Extract from the original message by Jane Lilley
Sender: Peter Lilley <PDL@mm-brig.mottmac.com>
Original Message Subject Heading: Wrasse (Labridae)
Date: Thu, 21 Sep 2000 15:17:00 +0100
British Marine Wildlife Forum (commenced 1 August 2000)
Group Home: http://uk.groups.yahoo.com/group/Glaucus
Relevant extract from the original message:
I have only seen Corkwing wrasse in shallow water among algae, or nesting only just below the main algal base. So some link between colour and the presence of algae would make sense. They seem to vary a good deal in the detail of colour and pattern, but whether these are fixed in the individual fish I have no way of knowing. The 'characteristic' spot on the tail-stalk is usually indistinct or invisible when I see them. I've read that they can superimpose dark vertical bars over the body at night or when caught in a net, but I have never seen this.
1) Symphodus melops (=Crenilabrus) are more consistent in coloration than the Ballan Wrasse, Labrus bergylta.
2) The black spot is definitive. I do NOT accept Symphodus bailloni as a good species! The blue crescent near the gills is always present in adult fish in breeding coloration.
3) Rockpoolers can easily get confused
because when this fish is caught in a prawn
net (often) the black spot is obscured. There are photographs of the
same fish in swimming livery and asleep at night on:
These are aquarium photographs and one year old fish. Adults in the
wild are more colourful, especially in breeding livery.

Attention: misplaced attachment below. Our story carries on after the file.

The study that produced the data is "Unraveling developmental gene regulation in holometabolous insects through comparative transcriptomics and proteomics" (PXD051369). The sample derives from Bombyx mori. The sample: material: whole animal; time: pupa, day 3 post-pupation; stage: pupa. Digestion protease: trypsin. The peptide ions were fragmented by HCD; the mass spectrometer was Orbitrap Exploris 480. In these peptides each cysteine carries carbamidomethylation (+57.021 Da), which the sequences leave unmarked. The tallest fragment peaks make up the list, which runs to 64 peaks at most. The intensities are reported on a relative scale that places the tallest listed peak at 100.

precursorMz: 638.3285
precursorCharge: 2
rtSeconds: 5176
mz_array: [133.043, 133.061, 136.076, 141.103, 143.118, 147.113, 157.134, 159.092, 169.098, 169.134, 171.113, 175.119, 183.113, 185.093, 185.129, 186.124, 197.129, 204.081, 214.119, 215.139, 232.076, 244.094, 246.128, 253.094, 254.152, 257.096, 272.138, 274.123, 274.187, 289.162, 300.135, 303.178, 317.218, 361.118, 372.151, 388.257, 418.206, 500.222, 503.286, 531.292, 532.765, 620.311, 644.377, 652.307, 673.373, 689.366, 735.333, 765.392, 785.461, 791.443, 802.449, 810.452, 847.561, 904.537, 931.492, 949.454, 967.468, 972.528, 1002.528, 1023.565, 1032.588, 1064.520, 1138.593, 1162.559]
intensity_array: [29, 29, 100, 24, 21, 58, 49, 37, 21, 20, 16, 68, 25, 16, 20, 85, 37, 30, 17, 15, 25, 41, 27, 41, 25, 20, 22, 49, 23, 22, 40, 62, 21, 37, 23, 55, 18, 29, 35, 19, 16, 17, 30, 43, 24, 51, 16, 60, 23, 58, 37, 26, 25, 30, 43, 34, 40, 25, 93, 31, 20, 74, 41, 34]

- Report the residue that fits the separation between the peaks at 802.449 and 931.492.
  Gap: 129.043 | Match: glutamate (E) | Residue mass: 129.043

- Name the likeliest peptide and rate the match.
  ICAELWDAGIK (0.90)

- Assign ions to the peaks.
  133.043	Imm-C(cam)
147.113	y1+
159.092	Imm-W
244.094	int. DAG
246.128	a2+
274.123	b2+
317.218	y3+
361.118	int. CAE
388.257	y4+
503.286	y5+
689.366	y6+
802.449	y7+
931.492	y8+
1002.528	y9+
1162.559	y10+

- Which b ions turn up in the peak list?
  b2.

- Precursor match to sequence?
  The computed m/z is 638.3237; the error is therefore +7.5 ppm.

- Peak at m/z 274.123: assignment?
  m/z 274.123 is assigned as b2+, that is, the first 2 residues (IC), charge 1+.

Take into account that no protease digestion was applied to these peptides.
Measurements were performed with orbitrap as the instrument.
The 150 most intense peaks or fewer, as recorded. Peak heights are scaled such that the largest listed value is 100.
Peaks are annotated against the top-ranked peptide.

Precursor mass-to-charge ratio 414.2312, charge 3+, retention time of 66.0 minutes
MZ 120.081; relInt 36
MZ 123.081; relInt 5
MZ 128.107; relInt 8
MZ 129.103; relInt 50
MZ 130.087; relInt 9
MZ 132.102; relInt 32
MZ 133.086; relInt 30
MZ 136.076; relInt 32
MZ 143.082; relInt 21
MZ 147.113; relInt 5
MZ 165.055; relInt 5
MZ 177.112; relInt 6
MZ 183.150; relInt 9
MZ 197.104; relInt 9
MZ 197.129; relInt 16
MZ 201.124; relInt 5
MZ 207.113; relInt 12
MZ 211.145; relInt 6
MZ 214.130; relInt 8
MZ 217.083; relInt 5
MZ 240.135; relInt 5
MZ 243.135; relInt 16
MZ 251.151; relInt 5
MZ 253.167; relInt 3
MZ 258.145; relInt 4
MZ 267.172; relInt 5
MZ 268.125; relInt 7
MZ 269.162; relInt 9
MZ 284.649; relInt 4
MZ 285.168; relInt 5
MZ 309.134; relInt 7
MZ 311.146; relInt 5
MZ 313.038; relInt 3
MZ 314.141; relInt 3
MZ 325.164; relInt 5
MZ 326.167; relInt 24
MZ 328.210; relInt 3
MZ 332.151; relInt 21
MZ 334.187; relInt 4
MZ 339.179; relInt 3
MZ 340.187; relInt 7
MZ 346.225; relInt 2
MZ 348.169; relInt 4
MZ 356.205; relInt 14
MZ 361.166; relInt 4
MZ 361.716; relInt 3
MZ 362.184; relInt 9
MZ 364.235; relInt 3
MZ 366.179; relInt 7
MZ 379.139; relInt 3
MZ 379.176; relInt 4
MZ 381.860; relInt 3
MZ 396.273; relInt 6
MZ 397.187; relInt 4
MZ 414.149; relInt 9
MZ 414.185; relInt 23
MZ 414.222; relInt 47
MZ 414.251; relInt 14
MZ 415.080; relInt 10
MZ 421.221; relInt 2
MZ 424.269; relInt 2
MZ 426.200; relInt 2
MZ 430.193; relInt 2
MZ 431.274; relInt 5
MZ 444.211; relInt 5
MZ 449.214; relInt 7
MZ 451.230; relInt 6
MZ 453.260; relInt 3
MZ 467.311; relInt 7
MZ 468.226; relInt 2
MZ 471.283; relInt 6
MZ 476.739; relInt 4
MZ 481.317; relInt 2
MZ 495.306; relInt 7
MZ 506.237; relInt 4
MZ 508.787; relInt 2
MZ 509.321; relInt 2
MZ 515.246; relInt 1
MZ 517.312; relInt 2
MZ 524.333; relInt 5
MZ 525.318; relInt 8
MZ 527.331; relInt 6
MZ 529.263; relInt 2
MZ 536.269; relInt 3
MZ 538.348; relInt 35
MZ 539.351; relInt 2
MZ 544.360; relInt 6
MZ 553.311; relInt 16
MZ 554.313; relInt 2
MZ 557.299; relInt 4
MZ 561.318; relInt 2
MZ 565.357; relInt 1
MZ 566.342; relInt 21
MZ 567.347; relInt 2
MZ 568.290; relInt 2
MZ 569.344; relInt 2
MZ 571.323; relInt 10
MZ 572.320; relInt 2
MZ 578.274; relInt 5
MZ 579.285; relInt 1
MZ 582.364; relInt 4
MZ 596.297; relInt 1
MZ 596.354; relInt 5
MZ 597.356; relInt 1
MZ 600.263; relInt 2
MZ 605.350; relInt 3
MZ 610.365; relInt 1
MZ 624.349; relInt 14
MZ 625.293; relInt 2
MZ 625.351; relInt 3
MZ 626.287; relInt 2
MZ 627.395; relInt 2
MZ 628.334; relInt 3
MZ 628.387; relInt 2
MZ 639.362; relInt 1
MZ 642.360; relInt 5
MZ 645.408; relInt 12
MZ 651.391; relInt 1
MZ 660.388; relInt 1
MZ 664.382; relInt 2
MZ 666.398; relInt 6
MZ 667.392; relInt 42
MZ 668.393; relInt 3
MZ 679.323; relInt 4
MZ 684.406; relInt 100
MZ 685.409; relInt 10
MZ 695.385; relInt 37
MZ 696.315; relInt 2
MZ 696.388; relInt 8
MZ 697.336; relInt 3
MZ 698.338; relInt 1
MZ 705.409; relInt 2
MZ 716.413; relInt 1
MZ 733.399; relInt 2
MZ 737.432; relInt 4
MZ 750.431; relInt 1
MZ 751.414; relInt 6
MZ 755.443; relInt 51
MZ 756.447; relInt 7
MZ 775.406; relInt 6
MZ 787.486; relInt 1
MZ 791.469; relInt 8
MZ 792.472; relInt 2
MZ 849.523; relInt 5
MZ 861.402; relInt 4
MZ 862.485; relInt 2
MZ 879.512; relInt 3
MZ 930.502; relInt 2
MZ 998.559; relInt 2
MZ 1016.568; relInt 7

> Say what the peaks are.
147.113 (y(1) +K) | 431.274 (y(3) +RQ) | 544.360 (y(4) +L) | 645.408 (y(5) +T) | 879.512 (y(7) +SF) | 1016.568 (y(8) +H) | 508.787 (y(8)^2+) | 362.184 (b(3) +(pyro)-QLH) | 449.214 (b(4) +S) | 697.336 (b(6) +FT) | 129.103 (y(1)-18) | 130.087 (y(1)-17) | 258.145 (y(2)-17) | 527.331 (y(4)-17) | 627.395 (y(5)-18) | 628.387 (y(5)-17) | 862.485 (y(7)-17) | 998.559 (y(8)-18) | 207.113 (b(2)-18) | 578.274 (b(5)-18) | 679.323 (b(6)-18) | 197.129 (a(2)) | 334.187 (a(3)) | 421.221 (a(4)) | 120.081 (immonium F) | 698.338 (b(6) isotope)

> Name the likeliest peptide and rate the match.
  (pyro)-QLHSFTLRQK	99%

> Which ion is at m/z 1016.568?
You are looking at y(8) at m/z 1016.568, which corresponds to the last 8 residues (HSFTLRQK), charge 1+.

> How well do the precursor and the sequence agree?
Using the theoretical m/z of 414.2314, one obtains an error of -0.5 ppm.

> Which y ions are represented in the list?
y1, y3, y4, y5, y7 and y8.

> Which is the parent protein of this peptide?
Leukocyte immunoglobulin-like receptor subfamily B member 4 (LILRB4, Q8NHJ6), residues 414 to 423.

There is an excellent photograph of this fish on page 21 of:
UNDER NORTHERN SEAS
by Linda Pitkin
Salamander Books Ltd 1997
There are probably other much better photographs than mine, but mine are included to show the difference between the appearance of the fish swimming and sleeping.
4) I would be interested in the distribution of this fish, and prevalence, on the east coast of England and Scotland. They are common in the English Channel. Bathymetric distribution would be interesting as well.
5) In captivity, agonistic behaviour, "fighting to the death" can be observed. In the MBA journal, Geoff Potts published a paper on this in the wild.
6) Phycological bionomics notes: I put some Fucus serratus in the tank with a 2 year old fish that had grown up in captivity from a juvenile so see if it developed a better colour amongst the algae. It did, but not to the full extent of the wild fish. Interestingly (just a little bit interesting) it tended to adopt the sleeping livery with vertical blackish barring and the black spot obscured and without the distinct horizontal stripes for more than 70% of the time. Without the weed, the horizontal stripes and black spot are clear.
Because I did not know how to keep Fucus serratus, this weed died off as expected, to replace by lush growths of Cladophora for one year (I think this is an annual).
At about 2 or 3 years old, this fish becomes a thorough nuisance in aquaria, attacking just about everything. The Goldsinny Wrasse, Centrolabrus rupestris, is less aggressive.
The Mediterranean Green-eyed Wrasse, Symphodus ocellatus can
be readily distinguished from the Corkwing, by its brightly coloured gill
covers. There are several other very similar
Symphodus species in
British Marine Life Study Society
After an exceptionally mild and damp autumn, young Corkwing Wrasse were caught on the shore at the Mumbles (Swansea) by Jim Hall and on Isle the Wight (east) by Luke Richards. Usually, they would have swam to deeper water, although they are occasionally found intertidally off Cornwall throughout the winter.